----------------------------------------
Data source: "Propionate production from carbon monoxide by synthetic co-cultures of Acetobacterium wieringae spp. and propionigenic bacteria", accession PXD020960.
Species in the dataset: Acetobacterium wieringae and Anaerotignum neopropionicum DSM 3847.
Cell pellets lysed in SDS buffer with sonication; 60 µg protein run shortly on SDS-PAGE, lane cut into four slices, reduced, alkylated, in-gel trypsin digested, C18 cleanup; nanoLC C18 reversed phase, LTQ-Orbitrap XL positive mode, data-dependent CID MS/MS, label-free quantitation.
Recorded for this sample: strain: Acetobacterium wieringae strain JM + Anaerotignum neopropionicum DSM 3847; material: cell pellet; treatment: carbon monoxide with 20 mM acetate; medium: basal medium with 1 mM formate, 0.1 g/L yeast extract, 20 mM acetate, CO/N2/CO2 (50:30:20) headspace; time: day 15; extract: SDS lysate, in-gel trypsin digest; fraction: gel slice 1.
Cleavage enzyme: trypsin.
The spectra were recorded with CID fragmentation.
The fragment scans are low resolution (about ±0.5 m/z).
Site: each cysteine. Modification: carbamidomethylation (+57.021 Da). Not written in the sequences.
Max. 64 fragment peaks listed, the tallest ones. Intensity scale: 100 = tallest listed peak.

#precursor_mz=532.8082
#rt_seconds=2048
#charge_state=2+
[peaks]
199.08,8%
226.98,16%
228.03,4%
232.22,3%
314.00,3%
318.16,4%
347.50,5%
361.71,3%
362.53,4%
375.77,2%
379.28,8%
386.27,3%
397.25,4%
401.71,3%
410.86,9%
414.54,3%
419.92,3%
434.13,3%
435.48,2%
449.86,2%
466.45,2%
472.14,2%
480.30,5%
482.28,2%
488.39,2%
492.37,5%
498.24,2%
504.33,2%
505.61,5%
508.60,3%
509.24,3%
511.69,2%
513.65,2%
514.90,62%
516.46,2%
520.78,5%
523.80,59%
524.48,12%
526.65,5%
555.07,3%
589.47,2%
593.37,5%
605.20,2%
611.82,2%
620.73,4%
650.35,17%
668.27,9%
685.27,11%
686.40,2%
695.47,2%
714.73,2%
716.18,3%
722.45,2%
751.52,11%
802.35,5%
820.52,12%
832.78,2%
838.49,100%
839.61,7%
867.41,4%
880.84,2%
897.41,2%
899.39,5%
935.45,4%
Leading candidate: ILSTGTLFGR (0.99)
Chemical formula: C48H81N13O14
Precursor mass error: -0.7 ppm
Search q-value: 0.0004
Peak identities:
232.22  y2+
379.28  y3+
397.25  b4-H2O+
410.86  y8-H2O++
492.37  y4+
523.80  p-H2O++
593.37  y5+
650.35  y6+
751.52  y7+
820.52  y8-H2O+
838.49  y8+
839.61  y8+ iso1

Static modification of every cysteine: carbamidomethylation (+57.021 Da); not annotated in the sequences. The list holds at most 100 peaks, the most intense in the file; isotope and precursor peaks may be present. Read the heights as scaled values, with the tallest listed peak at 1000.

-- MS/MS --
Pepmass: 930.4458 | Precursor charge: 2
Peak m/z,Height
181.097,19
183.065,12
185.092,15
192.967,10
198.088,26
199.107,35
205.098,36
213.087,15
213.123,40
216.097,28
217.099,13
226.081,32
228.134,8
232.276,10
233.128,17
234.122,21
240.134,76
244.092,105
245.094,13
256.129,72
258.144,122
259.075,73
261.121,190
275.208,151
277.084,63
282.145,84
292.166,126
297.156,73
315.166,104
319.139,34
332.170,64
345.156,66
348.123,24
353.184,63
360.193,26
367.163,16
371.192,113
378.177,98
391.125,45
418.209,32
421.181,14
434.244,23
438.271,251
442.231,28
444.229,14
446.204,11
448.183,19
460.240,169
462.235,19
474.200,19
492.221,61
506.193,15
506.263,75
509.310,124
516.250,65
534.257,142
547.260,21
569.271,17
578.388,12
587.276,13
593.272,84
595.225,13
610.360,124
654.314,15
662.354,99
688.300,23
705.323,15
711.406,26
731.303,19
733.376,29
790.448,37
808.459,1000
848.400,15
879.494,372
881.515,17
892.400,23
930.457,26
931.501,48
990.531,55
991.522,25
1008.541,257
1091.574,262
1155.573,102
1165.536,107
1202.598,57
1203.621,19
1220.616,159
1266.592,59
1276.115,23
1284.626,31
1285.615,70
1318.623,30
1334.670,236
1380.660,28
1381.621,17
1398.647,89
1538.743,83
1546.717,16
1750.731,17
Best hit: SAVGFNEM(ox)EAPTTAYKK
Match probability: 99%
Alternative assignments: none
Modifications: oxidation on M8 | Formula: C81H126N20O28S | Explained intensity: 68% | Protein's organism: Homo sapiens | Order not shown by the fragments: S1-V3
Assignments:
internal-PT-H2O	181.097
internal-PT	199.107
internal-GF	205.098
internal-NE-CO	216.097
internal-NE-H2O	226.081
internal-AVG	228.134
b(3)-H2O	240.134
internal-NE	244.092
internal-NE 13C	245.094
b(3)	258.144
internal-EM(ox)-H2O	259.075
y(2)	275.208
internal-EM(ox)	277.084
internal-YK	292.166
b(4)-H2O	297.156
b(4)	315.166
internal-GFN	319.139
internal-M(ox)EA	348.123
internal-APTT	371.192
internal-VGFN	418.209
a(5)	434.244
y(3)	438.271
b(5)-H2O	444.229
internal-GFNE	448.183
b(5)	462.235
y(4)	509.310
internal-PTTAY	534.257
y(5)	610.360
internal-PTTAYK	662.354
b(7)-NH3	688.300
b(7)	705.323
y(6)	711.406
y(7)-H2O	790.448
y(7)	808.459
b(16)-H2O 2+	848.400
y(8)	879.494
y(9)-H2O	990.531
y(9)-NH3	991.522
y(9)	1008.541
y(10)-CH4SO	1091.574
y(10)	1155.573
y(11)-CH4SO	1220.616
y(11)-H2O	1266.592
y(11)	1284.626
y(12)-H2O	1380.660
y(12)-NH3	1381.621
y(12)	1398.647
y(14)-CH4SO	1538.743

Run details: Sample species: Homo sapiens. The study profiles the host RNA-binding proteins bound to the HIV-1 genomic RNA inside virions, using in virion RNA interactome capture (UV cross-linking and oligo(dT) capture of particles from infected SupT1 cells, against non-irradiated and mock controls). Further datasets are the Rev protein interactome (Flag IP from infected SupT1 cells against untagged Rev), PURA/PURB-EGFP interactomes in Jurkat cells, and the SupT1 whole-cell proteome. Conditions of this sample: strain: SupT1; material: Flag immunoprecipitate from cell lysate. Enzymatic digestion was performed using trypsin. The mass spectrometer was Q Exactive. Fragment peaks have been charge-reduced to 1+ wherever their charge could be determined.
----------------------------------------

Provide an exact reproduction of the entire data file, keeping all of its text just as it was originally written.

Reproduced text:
Data source: "Propionate production from carbon monoxide by synthetic co-cultures of Acetobacterium wieringae spp. and propionigenic bacteria", accession PXD020960.
Species in the dataset: Acetobacterium wieringae and Anaerotignum neopropionicum DSM 3847.
Cell pellets lysed in SDS buffer with sonication; 60 µg protein run shortly on SDS-PAGE, lane cut into four slices, reduced, alkylated, in-gel trypsin digested, C18 cleanup; nanoLC C18 reversed phase, LTQ-Orbitrap XL positive mode, data-dependent CID MS/MS, label-free quantitation.
Recorded for this sample: strain: Acetobacterium wieringae strain JM + Anaerotignum neopropionicum DSM 3847; material: cell pellet; treatment: carbon monoxide with 20 mM acetate; medium: basal medium with 1 mM formate, 0.1 g/L yeast extract, 20 mM acetate, CO/N2/CO2 (50:30:20) headspace; time: day 15; extract: SDS lysate, in-gel trypsin digest; fraction: gel slice 1.
Cleavage enzyme: trypsin.
The spectra were recorded with CID fragmentation.
The fragment scans are low resolution (about ±0.5 m/z).
Site: each cysteine. Modification: carbamidomethylation (+57.021 Da). Not written in the sequences.
Max. 64 fragment peaks listed, the tallest ones. Intensity scale: 100 = tallest listed peak.

#precursor_mz=532.8082
#rt_seconds=2048
#charge_state=2+
[peaks]
199.08,8%
226.98,16%
228.03,4%
232.22,3%
314.00,3%
318.16,4%
347.50,5%
361.71,3%
362.53,4%
375.77,2%
379.28,8%
386.27,3%
397.25,4%
401.71,3%
410.86,9%
414.54,3%
419.92,3%
434.13,3%
435.48,2%
449.86,2%
466.45,2%
472.14,2%
480.30,5%
482.28,2%
488.39,2%
492.37,5%
498.24,2%
504.33,2%
505.61,5%
508.60,3%
509.24,3%
511.69,2%
513.65,2%
514.90,62%
516.46,2%
520.78,5%
523.80,59%
524.48,12%
526.65,5%
555.07,3%
589.47,2%
593.37,5%
605.20,2%
611.82,2%
620.73,4%
650.35,17%
668.27,9%
685.27,11%
686.40,2%
695.47,2%
714.73,2%
716.18,3%
722.45,2%
751.52,11%
802.35,5%
820.52,12%
832.78,2%
838.49,100%
839.61,7%
867.41,4%
880.84,2%
897.41,2%
899.39,5%
935.45,4%
Leading candidate: ILSTGTLFGR (0.99)
Chemical formula: C48H81N13O14
Precursor mass error: -0.7 ppm
Search q-value: 0.0004
Peak identities:
232.22  y2+
379.28  y3+
397.25  b4-H2O+
410.86  y8-H2O++
492.37  y4+
523.80  p-H2O++
593.37  y5+
650.35  y6+
751.52  y7+
820.52  y8-H2O+
838.49  y8+
839.61  y8+ iso1

Static modification of every cysteine: carbamidomethylation (+57.021 Da); not annotated in the sequences. The list holds at most 100 peaks, the most intense in the file; isotope and precursor peaks may be present. Read the heights as scaled values, with the tallest listed peak at 1000.

-- MS/MS --
Pepmass: 930.4458 | Precursor charge: 2
Peak m/z,Height
181.097,19
183.065,12
185.092,15
192.967,10
198.088,26
199.107,35
205.098,36
213.087,15
213.123,40
216.097,28
217.099,13
226.081,32
228.134,8
232.276,10
233.128,17
234.122,21
240.134,76
244.092,105
245.094,13
256.129,72
258.144,122
259.075,73
261.121,190
275.208,151
277.084,63
282.145,84
292.166,126
297.156,73
315.166,104
319.139,34
332.170,64
345.156,66
348.123,24
353.184,63
360.193,26
367.163,16
371.192,113
378.177,98
391.125,45
418.209,32
421.181,14
434.244,23
438.271,251
442.231,28
444.229,14
446.204,11
448.183,19
460.240,169
462.235,19
474.200,19
492.221,61
506.193,15
506.263,75
509.310,124
516.250,65
534.257,142
547.260,21
569.271,17
578.388,12
587.276,13
593.272,84
595.225,13
610.360,124
654.314,15
662.354,99
688.300,23
705.323,15
711.406,26
731.303,19
733.376,29
790.448,37
808.459,1000
848.400,15
879.494,372
881.515,17
892.400,23
930.457,26
931.501,48
990.531,55
991.522,25
1008.541,257
1091.574,262
1155.573,102
1165.536,107
1202.598,57
1203.621,19
1220.616,159
1266.592,59
1276.115,23
1284.626,31
1285.615,70
1318.623,30
1334.670,236
1380.660,28
1381.621,17
1398.647,89
1538.743,83
1546.717,16
1750.731,17
Best hit: SAVGFNEM(ox)EAPTTAYKK
Match probability: 99%
Alternative assignments: none
Modifications: oxidation on M8 | Formula: C81H126N20O28S | Explained intensity: 68% | Protein's organism: Homo sapiens | Order not shown by the fragments: S1-V3
Assignments:
internal-PT-H2O	181.097
internal-PT	199.107
internal-GF	205.098
internal-NE-CO	216.097
internal-NE-H2O	226.081
internal-AVG	228.134
b(3)-H2O	240.134
internal-NE	244.092
internal-NE 13C	245.094
b(3)	258.144
internal-EM(ox)-H2O	259.075
y(2)	275.208
internal-EM(ox)	277.084
internal-YK	292.166
b(4)-H2O	297.156
b(4)	315.166
internal-GFN	319.139
internal-M(ox)EA	348.123
internal-APTT	371.192
internal-VGFN	418.209
a(5)	434.244
y(3)	438.271
b(5)-H2O	444.229
internal-GFNE	448.183
b(5)	462.235
y(4)	509.310
internal-PTTAY	534.257
y(5)	610.360
internal-PTTAYK	662.354
b(7)-NH3	688.300
b(7)	705.323
y(6)	711.406
y(7)-H2O	790.448
y(7)	808.459
b(16)-H2O 2+	848.400
y(8)	879.494
y(9)-H2O	990.531
y(9)-NH3	991.522
y(9)	1008.541
y(10)-CH4SO	1091.574
y(10)	1155.573
y(11)-CH4SO	1220.616
y(11)-H2O	1266.592
y(11)	1284.626
y(12)-H2O	1380.660
y(12)-NH3	1381.621
y(12)	1398.647
y(14)-CH4SO	1538.743

Run details: Sample species: Homo sapiens. The study profiles the host RNA-binding proteins bound to the HIV-1 genomic RNA inside virions, using in virion RNA interactome capture (UV cross-linking and oligo(dT) capture of particles from infected SupT1 cells, against non-irradiated and mock controls). Further datasets are the Rev protein interactome (Flag IP from infected SupT1 cells against untagged Rev), PURA/PURB-EGFP interactomes in Jurkat cells, and the SupT1 whole-cell proteome. Conditions of this sample: strain: SupT1; material: Flag immunoprecipitate from cell lysate. Enzymatic digestion was performed using trypsin. The mass spectrometer was Q Exactive. Fragment peaks have been charge-reduced to 1+ wherever their charge could be determined.